World’s Richest One Percent Are Producing More Than Double the Carbon Emissions as the Bottom 50 Percent
A new report from Oxfam found that the wealthiest one percent of the world produced a carbon footprint that was more than double that of the bottom 50 percent of the world. PickPik
A new report from Oxfam found that the wealthiest one percent of the world produced a carbon footprint that was more than double that of the bottom 50 percent of the world, The Guardian reported. The study examined 25 years of carbon dioxide emissions and wealth inequality from 1990 to 2015.
The findings, Confronting Carbon Inequality: Putting climate justice at the heart of the COVID-19 recovery, reveal how current economic systems have created extreme carbon inequity and brought the planet to the brink of ecological collapse. It also provides a roadmap for governments around the world to create fairer, more sustainable economies.
“Our current economic model has been an enabler of catastrophic climate change and equally catastrophic inequality,” former United Nations Secretary-General Ban Ki-moon said in the report.
The brief found that the roughly 630 million people who make up the world’s wealthiest 10 percent were responsible for 52 percent of the world’s carbons emissions from 1990-2015. They alone depleted the world’s “carbon budget” by 31 percent. Carbon budgets define the total amount of carbon emissions allowed within a set period. By contrast, the world’s poorest 50 percent, consisting of nearly 3.1 billion people, were responsible for just seven percent of global emissions and four percent of the available carbon budget.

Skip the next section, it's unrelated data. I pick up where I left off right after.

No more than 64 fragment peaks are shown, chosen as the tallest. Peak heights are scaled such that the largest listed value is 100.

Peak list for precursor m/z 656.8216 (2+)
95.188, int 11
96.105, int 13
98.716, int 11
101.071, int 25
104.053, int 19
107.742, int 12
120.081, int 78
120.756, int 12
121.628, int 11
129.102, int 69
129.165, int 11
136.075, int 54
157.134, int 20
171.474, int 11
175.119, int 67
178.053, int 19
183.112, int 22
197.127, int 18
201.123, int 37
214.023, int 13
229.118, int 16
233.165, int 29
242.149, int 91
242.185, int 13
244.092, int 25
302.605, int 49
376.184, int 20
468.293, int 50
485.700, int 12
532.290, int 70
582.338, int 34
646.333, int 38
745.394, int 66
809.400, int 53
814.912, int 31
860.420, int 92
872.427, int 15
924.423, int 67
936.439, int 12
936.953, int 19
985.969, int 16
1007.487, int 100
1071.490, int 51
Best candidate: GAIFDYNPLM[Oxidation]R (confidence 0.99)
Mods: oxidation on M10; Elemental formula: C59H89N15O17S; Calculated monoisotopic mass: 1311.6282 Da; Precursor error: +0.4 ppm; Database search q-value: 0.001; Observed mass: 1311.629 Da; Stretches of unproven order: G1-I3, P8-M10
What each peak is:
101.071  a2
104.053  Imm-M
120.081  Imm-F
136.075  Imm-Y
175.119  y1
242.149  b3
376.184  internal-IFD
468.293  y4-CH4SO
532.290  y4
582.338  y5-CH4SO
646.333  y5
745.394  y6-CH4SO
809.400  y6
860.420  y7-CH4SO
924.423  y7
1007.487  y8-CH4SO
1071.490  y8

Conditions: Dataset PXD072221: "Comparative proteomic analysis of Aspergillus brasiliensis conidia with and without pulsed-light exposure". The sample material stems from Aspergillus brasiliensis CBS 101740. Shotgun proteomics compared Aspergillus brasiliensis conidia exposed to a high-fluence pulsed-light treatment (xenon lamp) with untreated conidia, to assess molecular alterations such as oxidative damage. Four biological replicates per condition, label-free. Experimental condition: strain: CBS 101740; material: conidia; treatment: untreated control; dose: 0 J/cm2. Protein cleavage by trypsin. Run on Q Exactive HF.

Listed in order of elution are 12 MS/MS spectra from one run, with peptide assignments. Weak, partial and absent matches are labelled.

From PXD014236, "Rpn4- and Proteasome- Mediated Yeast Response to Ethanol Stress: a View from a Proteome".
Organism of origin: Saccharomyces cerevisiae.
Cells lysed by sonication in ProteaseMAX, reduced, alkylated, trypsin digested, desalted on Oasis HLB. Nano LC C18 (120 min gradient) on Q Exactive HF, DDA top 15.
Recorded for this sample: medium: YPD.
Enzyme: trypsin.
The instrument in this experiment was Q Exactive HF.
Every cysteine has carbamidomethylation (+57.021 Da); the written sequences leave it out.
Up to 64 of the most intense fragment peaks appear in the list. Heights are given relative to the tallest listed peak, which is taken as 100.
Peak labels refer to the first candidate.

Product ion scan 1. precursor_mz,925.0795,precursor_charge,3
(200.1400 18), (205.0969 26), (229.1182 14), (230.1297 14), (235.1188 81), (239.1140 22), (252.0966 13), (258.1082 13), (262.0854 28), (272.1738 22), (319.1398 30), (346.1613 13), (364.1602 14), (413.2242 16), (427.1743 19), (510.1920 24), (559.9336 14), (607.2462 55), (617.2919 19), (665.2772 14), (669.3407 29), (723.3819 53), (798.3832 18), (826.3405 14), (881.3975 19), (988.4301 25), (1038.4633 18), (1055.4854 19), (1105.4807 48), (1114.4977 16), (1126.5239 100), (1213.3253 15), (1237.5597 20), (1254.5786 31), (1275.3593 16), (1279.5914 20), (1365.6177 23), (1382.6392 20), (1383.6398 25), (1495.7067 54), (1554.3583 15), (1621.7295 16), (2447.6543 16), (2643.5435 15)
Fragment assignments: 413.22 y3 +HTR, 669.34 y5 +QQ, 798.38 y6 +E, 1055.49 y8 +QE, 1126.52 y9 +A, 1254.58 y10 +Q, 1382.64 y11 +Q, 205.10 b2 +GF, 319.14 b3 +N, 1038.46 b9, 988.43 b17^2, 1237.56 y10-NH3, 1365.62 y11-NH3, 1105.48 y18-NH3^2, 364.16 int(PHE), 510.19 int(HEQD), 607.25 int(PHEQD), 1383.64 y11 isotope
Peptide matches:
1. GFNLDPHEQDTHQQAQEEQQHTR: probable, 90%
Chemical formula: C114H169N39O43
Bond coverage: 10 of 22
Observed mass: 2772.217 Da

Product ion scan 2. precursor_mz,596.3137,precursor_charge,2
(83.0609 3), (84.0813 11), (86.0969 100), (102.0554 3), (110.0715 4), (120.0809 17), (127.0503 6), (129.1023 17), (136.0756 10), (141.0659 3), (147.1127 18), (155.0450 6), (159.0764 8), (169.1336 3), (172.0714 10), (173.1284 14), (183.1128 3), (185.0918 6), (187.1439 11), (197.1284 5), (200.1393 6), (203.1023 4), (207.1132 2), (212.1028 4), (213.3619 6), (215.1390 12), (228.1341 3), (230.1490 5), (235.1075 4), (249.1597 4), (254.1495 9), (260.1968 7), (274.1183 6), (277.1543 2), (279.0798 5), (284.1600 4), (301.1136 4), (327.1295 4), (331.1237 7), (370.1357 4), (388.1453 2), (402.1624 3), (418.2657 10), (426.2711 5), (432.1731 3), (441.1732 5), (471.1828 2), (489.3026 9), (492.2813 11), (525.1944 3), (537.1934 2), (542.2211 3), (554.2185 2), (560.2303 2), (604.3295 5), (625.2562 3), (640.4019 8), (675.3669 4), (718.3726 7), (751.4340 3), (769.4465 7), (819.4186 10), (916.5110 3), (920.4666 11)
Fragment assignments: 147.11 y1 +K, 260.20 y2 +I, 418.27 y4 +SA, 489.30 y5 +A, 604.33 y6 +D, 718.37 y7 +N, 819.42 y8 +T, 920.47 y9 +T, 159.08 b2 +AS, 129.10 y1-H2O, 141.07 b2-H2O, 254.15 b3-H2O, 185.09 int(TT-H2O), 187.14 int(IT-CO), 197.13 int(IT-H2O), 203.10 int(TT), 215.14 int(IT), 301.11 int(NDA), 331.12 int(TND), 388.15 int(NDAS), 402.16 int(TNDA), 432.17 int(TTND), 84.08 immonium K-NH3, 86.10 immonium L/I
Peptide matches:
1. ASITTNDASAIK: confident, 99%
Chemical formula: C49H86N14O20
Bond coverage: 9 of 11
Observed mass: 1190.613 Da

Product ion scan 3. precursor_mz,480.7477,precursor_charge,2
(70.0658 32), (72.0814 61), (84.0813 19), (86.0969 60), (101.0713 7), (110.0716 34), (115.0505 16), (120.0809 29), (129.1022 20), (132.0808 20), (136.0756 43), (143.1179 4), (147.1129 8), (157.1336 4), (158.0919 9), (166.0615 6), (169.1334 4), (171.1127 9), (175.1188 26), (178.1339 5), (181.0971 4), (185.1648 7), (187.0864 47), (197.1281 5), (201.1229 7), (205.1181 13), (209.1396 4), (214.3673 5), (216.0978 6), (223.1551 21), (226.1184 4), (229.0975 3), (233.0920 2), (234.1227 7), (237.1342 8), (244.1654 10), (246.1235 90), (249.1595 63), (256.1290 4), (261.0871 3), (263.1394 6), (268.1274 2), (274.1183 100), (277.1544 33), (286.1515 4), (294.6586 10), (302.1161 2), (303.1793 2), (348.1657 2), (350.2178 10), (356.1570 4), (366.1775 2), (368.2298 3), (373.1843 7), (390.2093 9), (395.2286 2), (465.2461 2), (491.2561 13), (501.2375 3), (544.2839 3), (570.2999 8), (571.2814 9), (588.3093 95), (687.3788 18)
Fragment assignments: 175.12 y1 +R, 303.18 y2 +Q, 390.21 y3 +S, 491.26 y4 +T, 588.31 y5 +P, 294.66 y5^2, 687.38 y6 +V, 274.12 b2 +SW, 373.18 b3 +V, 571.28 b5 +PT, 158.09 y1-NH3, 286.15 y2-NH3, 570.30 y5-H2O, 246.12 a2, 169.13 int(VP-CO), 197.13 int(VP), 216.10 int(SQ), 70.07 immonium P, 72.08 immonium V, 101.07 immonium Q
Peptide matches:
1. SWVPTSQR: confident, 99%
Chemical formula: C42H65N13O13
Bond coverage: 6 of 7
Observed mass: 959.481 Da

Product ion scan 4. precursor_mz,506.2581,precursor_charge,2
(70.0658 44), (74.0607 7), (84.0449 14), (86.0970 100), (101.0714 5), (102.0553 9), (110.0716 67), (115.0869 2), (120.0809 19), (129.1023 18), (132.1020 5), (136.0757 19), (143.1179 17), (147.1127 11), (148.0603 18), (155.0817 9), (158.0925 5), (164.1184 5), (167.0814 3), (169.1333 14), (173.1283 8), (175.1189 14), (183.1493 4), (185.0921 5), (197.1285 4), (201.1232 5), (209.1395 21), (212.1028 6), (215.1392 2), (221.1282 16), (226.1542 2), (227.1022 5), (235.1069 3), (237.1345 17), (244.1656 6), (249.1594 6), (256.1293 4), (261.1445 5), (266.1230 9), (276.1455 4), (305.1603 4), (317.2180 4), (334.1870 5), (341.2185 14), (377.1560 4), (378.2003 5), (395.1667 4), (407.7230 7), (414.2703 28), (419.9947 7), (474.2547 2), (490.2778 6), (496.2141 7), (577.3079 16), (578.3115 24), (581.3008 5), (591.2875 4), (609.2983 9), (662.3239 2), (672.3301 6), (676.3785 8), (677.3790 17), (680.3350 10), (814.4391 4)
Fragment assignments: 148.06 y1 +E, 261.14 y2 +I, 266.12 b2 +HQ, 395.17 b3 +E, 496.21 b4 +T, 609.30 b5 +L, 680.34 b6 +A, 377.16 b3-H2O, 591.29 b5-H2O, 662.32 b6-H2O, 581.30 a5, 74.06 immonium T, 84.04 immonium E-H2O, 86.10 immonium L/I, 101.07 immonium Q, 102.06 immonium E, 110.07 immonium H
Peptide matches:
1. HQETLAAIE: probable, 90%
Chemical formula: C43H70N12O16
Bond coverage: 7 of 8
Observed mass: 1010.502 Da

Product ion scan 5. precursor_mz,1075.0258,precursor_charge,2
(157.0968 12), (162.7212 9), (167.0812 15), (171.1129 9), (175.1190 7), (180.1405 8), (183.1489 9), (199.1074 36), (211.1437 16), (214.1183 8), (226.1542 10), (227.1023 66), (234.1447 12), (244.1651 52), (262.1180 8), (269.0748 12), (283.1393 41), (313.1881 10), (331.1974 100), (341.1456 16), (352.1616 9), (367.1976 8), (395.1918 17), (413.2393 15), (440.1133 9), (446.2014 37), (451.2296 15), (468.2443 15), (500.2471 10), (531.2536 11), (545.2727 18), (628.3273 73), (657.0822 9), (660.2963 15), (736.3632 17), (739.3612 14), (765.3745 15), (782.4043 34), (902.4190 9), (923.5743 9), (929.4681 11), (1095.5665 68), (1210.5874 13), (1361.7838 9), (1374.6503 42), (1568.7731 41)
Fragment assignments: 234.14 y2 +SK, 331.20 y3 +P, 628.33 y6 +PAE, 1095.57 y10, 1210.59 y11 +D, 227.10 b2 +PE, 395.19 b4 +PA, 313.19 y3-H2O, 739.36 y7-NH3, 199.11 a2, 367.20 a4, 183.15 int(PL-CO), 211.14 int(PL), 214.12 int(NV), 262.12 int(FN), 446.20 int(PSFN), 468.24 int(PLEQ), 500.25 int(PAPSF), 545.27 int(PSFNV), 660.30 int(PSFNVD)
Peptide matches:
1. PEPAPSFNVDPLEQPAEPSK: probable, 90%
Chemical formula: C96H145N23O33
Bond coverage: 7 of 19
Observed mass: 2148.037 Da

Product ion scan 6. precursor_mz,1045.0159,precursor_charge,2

The analysis further examined how wealth correlates to carbon emissions. It found that the richest one percent, about 63 million people, were responsible for 15 percent of carbon emissions. The wealthiest five percent were responsible for more than a third of carbon emissions growth over the 25-year time frame. The growth emissions from the top one percent amounted to three times the growth in emissions compared to the bottom 50 percent.
“The over-consumption of a wealthy minority is fueling the climate crisis yet it is poor communities and young people who are paying the price,” Tim Gore, Head of Climate Policy at Oxfam and author of the report said in a press release. “Such extreme carbon inequality is a direct consequence of our governments decades long pursuit of grossly unequal and carbon intensive economic growth.”
Reuters reported that consumption from the world’s wealthiest people had depleted the carbon budget to the point where there isn’t much room for poorer countries to grow without worsening the climate crisis.
In order to keep the planet from warming more than 1.5 degrees Celsius above pre-industrial times, poorer countries will need to develop renewable energy sources while the wealthiest people and nations will need to limit over-consumption, reported Reuters.
“The global carbon budget has been squandered to expand the consumption of the already rich, rather than to improve humanity,” Gore told the Guardian. “A finite amount of carbon can be added to the atmosphere if we want to avoid the worst impacts of the climate crisis. We need to ensure that carbon is used for the best.”
The report noted that if emissions continue to go unchecked, the wealthy will use up the world’s available carbon budget by 2030, even if the rest of the world slashed its emissions to zero today.
Oxfam reported that transportation contributed about a quarter of current global emissions, citing SUVs as the second biggest contributing factor.
“Simply rebooting our outdated, unfair, and polluting pre-Covid economies is no longer a viable option,” Gore said in the Oxfam release.
“Governments must curb the emissions of the wealthy through taxes and bans on luxury carbon such as SUVs and frequent flights. Revenues should be invested in public services and low carbon sectors to create jobs, and help end poverty,” Gore added.